Raven Stones, Turnip Patches, and Guardian Snakes

A cunning person protects the turnip patch from thieves:

After a new turnip patch was planted, ploughed, and fenced, the owner would summon a snake to guard it. If a thief would try to come into the patch, the guardian snake would attack. It would guard as long as the turnips were growing, until they were harvested. The snakes were summoned as follows: A stone obtained from a raven’s nest was put in the mouth and then one would blow in a whistle made from the thighbone of a frog, and coax:

Mato musta, kyy punanen, [Worm black, viper red]
Toukka tuonen tanhuvilta, [Maggot from the land of death]
Nosta pääsi, kuule kutsu, [Rise your head, hear the call]
Saavu tänne, luokki selekä! [Come here, shaft bow back!]

When the summoner then threw their hat on the ground and put the raven stone and frog whistle on it, the snake would appear under the hat.

SKVR VI2: 7579a. Recorded in Tervo in 1934. (Translated to English by the current author.)

Among stones in the Magic Objects collection of the National Museum in Finland, there are several so-called raven stones. These are externally similar to the snake’s court stones discussed in an earlier post, namely small, water-polished pebbles. According to folklore, raven stones were only found in the nest of a raven, and they could be used in healing, for example for toothache. More often, however, the folklore describes quite extraordinary effects of these stones. One popular theme is that if you put the raven stone in your mouth, you will become invisible. These kinds of beliefs seem more like fairy tales and fantasy than connected with actual physical objects, that one actually could put in the mouth and see what happens.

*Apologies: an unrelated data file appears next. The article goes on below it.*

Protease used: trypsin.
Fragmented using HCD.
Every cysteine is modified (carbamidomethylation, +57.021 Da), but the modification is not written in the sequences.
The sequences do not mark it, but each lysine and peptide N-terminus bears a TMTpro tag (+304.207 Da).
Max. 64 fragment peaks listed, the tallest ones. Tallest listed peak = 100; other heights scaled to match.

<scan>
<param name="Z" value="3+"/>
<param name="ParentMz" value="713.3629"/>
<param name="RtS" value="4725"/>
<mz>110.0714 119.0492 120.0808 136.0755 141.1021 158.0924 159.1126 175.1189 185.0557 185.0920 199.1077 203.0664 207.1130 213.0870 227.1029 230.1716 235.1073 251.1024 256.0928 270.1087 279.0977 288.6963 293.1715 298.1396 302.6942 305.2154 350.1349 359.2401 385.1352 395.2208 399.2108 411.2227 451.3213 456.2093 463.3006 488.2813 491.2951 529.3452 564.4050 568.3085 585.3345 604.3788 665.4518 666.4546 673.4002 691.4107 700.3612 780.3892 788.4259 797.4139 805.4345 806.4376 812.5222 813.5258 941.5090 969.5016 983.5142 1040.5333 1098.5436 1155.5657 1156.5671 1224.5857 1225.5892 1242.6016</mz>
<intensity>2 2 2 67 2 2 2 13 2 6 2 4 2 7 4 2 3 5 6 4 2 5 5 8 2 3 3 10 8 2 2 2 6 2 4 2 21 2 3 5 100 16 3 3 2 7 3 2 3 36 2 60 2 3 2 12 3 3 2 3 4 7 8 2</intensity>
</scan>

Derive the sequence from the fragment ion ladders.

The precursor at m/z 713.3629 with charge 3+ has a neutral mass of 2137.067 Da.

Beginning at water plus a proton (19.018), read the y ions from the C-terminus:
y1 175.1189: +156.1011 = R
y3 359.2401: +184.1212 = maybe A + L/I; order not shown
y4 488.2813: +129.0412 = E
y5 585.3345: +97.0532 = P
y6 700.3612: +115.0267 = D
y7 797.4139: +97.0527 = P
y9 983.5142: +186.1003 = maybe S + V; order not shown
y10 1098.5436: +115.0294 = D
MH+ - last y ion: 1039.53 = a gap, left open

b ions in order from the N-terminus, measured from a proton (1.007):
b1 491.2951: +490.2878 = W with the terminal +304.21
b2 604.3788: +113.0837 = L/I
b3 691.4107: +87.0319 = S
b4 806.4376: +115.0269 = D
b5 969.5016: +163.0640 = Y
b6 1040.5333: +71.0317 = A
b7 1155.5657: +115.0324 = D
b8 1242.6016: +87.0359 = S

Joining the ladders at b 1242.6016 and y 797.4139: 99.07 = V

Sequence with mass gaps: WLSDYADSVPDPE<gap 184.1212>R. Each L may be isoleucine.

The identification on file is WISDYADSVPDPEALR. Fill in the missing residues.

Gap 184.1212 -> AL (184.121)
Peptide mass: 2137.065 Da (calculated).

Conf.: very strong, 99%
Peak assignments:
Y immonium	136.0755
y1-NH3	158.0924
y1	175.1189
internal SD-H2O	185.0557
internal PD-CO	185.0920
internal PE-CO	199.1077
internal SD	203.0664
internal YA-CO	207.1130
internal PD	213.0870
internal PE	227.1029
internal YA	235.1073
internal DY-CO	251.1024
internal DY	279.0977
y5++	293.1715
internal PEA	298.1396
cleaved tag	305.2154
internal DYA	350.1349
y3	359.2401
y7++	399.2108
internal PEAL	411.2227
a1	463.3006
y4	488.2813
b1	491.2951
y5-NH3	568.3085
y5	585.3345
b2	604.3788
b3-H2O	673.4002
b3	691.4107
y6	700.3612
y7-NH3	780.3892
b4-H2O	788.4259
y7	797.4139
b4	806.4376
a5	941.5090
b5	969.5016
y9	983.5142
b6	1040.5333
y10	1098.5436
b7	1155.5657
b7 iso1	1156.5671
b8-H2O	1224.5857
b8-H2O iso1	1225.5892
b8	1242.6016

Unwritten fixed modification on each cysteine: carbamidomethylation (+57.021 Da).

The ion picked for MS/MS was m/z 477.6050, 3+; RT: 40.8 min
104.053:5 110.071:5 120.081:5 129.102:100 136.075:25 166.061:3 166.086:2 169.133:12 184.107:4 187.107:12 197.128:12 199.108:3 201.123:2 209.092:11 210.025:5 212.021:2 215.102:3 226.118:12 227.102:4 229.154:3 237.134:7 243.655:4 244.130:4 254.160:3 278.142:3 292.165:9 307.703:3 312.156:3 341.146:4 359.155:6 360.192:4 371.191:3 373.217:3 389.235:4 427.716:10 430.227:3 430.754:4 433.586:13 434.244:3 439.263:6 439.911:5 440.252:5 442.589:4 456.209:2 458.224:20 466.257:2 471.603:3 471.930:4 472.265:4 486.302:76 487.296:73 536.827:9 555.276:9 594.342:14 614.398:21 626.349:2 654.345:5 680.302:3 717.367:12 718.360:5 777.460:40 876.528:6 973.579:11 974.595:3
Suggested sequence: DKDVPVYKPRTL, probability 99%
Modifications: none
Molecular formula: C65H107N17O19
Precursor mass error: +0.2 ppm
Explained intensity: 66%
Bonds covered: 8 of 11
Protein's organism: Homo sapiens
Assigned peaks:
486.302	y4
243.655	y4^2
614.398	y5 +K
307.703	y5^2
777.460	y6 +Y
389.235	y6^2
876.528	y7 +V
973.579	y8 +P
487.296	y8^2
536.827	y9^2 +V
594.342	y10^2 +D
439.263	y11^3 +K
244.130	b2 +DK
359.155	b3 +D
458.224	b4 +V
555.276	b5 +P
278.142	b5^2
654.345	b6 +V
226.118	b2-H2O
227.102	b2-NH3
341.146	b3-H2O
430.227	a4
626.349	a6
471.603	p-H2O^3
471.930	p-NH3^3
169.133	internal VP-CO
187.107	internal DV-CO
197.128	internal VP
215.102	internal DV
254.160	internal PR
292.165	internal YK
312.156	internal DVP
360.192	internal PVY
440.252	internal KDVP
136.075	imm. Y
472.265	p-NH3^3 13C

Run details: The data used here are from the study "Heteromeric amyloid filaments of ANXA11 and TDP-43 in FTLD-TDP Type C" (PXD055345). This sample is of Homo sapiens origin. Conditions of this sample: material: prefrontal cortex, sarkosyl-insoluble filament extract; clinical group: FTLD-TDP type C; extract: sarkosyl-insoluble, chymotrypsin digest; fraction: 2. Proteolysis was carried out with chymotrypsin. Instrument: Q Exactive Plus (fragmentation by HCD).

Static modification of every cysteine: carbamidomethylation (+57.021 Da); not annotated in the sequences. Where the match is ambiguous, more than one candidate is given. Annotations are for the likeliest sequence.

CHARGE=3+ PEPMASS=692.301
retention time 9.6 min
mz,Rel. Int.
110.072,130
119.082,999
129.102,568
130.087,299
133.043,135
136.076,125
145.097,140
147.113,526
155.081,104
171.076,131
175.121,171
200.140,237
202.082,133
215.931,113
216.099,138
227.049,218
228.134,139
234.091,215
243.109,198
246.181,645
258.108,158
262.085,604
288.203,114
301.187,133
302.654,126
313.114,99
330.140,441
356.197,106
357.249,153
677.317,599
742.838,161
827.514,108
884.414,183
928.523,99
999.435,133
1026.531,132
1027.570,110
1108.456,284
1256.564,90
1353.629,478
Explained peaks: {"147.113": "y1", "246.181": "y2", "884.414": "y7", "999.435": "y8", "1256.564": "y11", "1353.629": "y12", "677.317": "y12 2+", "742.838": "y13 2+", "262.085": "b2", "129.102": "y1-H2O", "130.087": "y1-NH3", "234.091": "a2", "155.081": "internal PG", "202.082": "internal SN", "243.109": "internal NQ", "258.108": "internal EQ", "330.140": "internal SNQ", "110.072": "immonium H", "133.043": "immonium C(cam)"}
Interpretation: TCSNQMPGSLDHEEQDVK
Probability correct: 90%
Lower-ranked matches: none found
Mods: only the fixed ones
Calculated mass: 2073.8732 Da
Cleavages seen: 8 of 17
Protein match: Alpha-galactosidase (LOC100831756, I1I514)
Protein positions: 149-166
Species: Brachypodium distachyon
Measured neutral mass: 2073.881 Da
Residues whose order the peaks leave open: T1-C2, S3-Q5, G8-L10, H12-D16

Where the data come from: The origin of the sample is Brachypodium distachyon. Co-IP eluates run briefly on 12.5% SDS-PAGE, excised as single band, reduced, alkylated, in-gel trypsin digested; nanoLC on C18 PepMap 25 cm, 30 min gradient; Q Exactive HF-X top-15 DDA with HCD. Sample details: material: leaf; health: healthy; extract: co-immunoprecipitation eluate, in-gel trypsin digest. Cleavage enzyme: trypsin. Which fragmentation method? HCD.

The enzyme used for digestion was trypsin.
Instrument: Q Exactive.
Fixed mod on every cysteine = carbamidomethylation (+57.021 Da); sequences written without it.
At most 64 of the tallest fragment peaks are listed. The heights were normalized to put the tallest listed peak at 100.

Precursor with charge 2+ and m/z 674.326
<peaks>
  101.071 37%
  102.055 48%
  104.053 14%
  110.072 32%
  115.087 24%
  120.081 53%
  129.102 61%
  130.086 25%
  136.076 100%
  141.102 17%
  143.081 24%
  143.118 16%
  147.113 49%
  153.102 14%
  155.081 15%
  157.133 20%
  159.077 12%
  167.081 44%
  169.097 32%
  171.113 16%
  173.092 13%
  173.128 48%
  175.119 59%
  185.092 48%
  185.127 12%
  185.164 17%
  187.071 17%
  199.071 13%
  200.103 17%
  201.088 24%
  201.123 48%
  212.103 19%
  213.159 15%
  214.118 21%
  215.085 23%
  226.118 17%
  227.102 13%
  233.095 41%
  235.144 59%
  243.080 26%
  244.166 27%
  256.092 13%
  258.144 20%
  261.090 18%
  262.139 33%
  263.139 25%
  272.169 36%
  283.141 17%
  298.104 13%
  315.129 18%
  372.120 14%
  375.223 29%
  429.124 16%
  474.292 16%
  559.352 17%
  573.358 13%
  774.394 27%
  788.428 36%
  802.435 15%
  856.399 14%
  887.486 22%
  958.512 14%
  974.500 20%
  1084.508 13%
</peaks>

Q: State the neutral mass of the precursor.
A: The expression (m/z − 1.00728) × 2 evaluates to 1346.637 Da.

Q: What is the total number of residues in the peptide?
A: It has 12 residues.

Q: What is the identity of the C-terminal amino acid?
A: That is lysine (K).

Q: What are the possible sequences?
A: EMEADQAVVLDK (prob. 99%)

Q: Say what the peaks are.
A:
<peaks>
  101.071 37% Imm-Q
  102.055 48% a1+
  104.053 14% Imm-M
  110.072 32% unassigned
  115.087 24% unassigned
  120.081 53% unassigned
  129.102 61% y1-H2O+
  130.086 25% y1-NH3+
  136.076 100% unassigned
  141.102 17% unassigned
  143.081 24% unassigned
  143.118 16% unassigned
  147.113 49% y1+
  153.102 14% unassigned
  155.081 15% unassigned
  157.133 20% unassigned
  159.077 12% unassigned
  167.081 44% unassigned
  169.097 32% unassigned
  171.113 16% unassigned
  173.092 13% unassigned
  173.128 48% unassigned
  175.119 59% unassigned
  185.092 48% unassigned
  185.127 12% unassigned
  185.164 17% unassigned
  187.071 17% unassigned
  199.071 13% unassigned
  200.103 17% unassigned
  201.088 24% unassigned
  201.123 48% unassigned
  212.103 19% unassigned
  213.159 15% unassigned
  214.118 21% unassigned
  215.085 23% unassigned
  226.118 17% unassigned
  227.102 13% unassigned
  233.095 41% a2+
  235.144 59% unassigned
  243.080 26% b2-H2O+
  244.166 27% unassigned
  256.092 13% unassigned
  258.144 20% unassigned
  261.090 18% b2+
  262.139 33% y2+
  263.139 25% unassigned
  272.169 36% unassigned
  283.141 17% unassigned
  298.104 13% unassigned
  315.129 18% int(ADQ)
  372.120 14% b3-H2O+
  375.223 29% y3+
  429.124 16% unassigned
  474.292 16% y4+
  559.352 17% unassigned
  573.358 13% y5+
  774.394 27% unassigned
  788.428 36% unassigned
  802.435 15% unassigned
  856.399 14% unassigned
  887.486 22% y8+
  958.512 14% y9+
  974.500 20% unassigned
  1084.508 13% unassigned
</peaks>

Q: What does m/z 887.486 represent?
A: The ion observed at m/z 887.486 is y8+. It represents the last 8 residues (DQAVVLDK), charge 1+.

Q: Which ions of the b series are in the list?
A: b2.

Image: Seven raven stones in a pouch.
Seven raven stones in a pouch. National Museum of Finland. Photo by S. Hukantaival. CC BY-NC-SA 4.0

Still, we do have raven stones in the museum collection. In one case concerning seven raven stones in a pouch, the catalogue tells that they had been passed down in the family for three or more generations. It also includes the popular theme that the raven would bring the stone from the Biblical Jordan River to heal or revive its young if they were harmed. However, it is not known if any of the raven stones in the museum have ever been used to summon a guardian snake to protect a turnip patch.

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